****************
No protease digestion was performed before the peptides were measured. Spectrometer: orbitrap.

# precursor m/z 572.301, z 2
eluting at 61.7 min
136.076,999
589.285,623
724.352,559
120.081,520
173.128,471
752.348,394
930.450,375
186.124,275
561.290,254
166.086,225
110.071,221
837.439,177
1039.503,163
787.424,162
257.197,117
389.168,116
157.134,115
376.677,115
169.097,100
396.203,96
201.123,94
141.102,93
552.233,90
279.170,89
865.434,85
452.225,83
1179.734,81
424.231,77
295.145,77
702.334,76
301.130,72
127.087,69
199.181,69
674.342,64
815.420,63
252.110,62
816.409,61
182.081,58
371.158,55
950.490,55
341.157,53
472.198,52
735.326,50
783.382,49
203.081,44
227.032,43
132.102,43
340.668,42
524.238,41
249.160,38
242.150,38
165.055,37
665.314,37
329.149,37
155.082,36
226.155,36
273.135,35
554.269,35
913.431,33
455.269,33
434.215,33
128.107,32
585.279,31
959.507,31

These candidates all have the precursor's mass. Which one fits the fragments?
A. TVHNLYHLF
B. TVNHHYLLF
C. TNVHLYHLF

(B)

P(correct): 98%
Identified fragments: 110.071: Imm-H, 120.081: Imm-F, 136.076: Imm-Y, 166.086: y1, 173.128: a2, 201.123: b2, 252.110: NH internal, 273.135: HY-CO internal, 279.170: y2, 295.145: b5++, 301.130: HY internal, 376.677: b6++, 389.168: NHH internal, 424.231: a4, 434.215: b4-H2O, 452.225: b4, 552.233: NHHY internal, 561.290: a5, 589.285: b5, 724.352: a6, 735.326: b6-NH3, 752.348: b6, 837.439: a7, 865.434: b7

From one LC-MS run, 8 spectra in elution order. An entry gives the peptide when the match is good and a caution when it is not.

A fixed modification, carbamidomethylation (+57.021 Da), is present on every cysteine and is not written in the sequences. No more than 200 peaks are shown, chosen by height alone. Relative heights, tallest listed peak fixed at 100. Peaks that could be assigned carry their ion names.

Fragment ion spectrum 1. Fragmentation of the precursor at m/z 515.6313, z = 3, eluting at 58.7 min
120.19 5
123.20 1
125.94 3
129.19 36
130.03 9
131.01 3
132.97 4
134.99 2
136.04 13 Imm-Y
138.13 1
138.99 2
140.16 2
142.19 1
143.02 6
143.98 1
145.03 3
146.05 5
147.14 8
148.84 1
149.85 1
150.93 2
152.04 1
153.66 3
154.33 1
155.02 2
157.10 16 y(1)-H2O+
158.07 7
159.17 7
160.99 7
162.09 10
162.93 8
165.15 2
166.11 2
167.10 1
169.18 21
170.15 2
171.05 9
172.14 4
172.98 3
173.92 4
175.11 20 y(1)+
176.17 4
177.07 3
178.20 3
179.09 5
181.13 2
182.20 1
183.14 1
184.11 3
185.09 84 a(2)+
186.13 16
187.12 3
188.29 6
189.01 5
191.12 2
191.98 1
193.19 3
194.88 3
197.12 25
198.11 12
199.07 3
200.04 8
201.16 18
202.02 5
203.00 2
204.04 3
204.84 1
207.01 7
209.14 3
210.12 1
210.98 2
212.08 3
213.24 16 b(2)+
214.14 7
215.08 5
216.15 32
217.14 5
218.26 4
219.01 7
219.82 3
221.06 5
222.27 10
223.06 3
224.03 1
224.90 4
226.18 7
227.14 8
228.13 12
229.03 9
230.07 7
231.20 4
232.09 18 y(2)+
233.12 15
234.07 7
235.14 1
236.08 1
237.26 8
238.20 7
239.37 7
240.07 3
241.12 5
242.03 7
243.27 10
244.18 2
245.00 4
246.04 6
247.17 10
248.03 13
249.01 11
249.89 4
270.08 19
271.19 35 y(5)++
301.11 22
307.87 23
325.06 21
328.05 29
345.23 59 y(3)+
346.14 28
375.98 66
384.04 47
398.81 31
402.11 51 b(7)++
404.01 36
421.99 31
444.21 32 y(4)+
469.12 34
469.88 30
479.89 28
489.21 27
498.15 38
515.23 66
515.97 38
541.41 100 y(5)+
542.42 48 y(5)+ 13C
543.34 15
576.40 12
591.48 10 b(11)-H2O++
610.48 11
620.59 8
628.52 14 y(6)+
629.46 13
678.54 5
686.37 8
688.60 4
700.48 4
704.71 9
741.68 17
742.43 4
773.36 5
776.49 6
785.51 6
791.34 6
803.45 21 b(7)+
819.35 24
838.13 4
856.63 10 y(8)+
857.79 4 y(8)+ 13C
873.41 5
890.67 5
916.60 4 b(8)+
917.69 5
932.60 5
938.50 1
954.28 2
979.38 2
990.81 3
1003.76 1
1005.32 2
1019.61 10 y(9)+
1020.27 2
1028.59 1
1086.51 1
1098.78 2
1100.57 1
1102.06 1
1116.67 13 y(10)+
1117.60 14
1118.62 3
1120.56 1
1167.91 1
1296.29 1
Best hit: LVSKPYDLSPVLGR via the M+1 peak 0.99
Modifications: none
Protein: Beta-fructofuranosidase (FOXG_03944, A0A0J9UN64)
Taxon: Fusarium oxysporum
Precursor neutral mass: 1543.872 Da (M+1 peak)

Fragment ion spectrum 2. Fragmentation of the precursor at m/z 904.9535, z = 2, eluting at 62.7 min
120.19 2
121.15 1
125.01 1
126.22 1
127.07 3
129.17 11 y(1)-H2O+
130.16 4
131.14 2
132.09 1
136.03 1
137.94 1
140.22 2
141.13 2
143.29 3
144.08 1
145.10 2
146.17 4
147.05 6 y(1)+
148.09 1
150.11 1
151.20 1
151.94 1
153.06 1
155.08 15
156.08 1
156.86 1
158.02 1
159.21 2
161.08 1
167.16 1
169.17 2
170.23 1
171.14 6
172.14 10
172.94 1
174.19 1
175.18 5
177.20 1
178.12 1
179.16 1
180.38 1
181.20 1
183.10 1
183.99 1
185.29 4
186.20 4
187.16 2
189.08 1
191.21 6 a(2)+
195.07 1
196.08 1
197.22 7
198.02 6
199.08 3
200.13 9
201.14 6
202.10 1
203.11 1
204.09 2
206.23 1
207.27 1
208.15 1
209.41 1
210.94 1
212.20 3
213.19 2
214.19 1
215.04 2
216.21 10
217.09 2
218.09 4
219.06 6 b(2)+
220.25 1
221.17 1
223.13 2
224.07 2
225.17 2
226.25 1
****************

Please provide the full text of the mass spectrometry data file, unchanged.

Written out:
No protease digestion was performed before the peptides were measured. Spectrometer: orbitrap.

# precursor m/z 572.301, z 2
eluting at 61.7 min
136.076,999
589.285,623
724.352,559
120.081,520
173.128,471
752.348,394
930.450,375
186.124,275
561.290,254
166.086,225
110.071,221
837.439,177
1039.503,163
787.424,162
257.197,117
389.168,116
157.134,115
376.677,115
169.097,100
396.203,96
201.123,94
141.102,93
552.233,90
279.170,89
865.434,85
452.225,83
1179.734,81
424.231,77
295.145,77
702.334,76
301.130,72
127.087,69
199.181,69
674.342,64
815.420,63
252.110,62
816.409,61
182.081,58
371.158,55
950.490,55
341.157,53
472.198,52
735.326,50
783.382,49
203.081,44
227.032,43
132.102,43
340.668,42
524.238,41
249.160,38
242.150,38
165.055,37
665.314,37
329.149,37
155.082,36
226.155,36
273.135,35
554.269,35
913.431,33
455.269,33
434.215,33
128.107,32
585.279,31
959.507,31

These candidates all have the precursor's mass. Which one fits the fragments?
A. TVHNLYHLF
B. TVNHHYLLF
C. TNVHLYHLF

(B)

P(correct): 98%
Identified fragments: 110.071: Imm-H, 120.081: Imm-F, 136.076: Imm-Y, 166.086: y1, 173.128: a2, 201.123: b2, 252.110: NH internal, 273.135: HY-CO internal, 279.170: y2, 295.145: b5++, 301.130: HY internal, 376.677: b6++, 389.168: NHH internal, 424.231: a4, 434.215: b4-H2O, 452.225: b4, 552.233: NHHY internal, 561.290: a5, 589.285: b5, 724.352: a6, 735.326: b6-NH3, 752.348: b6, 837.439: a7, 865.434: b7

From one LC-MS run, 8 spectra in elution order. An entry gives the peptide when the match is good and a caution when it is not.

A fixed modification, carbamidomethylation (+57.021 Da), is present on every cysteine and is not written in the sequences. No more than 200 peaks are shown, chosen by height alone. Relative heights, tallest listed peak fixed at 100. Peaks that could be assigned carry their ion names.

Fragment ion spectrum 1. Fragmentation of the precursor at m/z 515.6313, z = 3, eluting at 58.7 min
120.19 5
123.20 1
125.94 3
129.19 36
130.03 9
131.01 3
132.97 4
134.99 2
136.04 13 Imm-Y
138.13 1
138.99 2
140.16 2
142.19 1
143.02 6
143.98 1
145.03 3
146.05 5
147.14 8
148.84 1
149.85 1
150.93 2
152.04 1
153.66 3
154.33 1
155.02 2
157.10 16 y(1)-H2O+
158.07 7
159.17 7
160.99 7
162.09 10
162.93 8
165.15 2
166.11 2
167.10 1
169.18 21
170.15 2
171.05 9
172.14 4
172.98 3
173.92 4
175.11 20 y(1)+
176.17 4
177.07 3
178.20 3
179.09 5
181.13 2
182.20 1
183.14 1
184.11 3
185.09 84 a(2)+
186.13 16
187.12 3
188.29 6
189.01 5
191.12 2
191.98 1
193.19 3
194.88 3
197.12 25
198.11 12
199.07 3
200.04 8
201.16 18
202.02 5
203.00 2
204.04 3
204.84 1
207.01 7
209.14 3
210.12 1
210.98 2
212.08 3
213.24 16 b(2)+
214.14 7
215.08 5
216.15 32
217.14 5
218.26 4
219.01 7
219.82 3
221.06 5
222.27 10
223.06 3
224.03 1
224.90 4
226.18 7
227.14 8
228.13 12
229.03 9
230.07 7
231.20 4
232.09 18 y(2)+
233.12 15
234.07 7
235.14 1
236.08 1
237.26 8
238.20 7
239.37 7
240.07 3
241.12 5
242.03 7
243.27 10
244.18 2
245.00 4
246.04 6
247.17 10
248.03 13
249.01 11
249.89 4
270.08 19
271.19 35 y(5)++
301.11 22
307.87 23
325.06 21
328.05 29
345.23 59 y(3)+
346.14 28
375.98 66
384.04 47
398.81 31
402.11 51 b(7)++
404.01 36
421.99 31
444.21 32 y(4)+
469.12 34
469.88 30
479.89 28
489.21 27
498.15 38
515.23 66
515.97 38
541.41 100 y(5)+
542.42 48 y(5)+ 13C
543.34 15
576.40 12
591.48 10 b(11)-H2O++
610.48 11
620.59 8
628.52 14 y(6)+
629.46 13
678.54 5
686.37 8
688.60 4
700.48 4
704.71 9
741.68 17
742.43 4
773.36 5
776.49 6
785.51 6
791.34 6
803.45 21 b(7)+
819.35 24
838.13 4
856.63 10 y(8)+
857.79 4 y(8)+ 13C
873.41 5
890.67 5
916.60 4 b(8)+
917.69 5
932.60 5
938.50 1
954.28 2
979.38 2
990.81 3
1003.76 1
1005.32 2
1019.61 10 y(9)+
1020.27 2
1028.59 1
1086.51 1
1098.78 2
1100.57 1
1102.06 1
1116.67 13 y(10)+
1117.60 14
1118.62 3
1120.56 1
1167.91 1
1296.29 1
Best hit: LVSKPYDLSPVLGR via the M+1 peak 0.99
Modifications: none
Protein: Beta-fructofuranosidase (FOXG_03944, A0A0J9UN64)
Taxon: Fusarium oxysporum
Precursor neutral mass: 1543.872 Da (M+1 peak)

Fragment ion spectrum 2. Fragmentation of the precursor at m/z 904.9535, z = 2, eluting at 62.7 min
120.19 2
121.15 1
125.01 1
126.22 1
127.07 3
129.17 11 y(1)-H2O+
130.16 4
131.14 2
132.09 1
136.03 1
137.94 1
140.22 2
141.13 2
143.29 3
144.08 1
145.10 2
146.17 4
147.05 6 y(1)+
148.09 1
150.11 1
151.20 1
151.94 1
153.06 1
155.08 15
156.08 1
156.86 1
158.02 1
159.21 2
161.08 1
167.16 1
169.17 2
170.23 1
171.14 6
172.14 10
172.94 1
174.19 1
175.18 5
177.20 1
178.12 1
179.16 1
180.38 1
181.20 1
183.10 1
183.99 1
185.29 4
186.20 4
187.16 2
189.08 1
191.21 6 a(2)+
195.07 1
196.08 1
197.22 7
198.02 6
199.08 3
200.13 9
201.14 6
202.10 1
203.11 1
204.09 2
206.23 1
207.27 1
208.15 1
209.41 1
210.94 1
212.20 3
213.19 2
214.19 1
215.04 2
216.21 10
217.09 2
218.09 4
219.06 6 b(2)+
220.25 1
221.17 1
223.13 2
224.07 2
225.17 2
226.25 1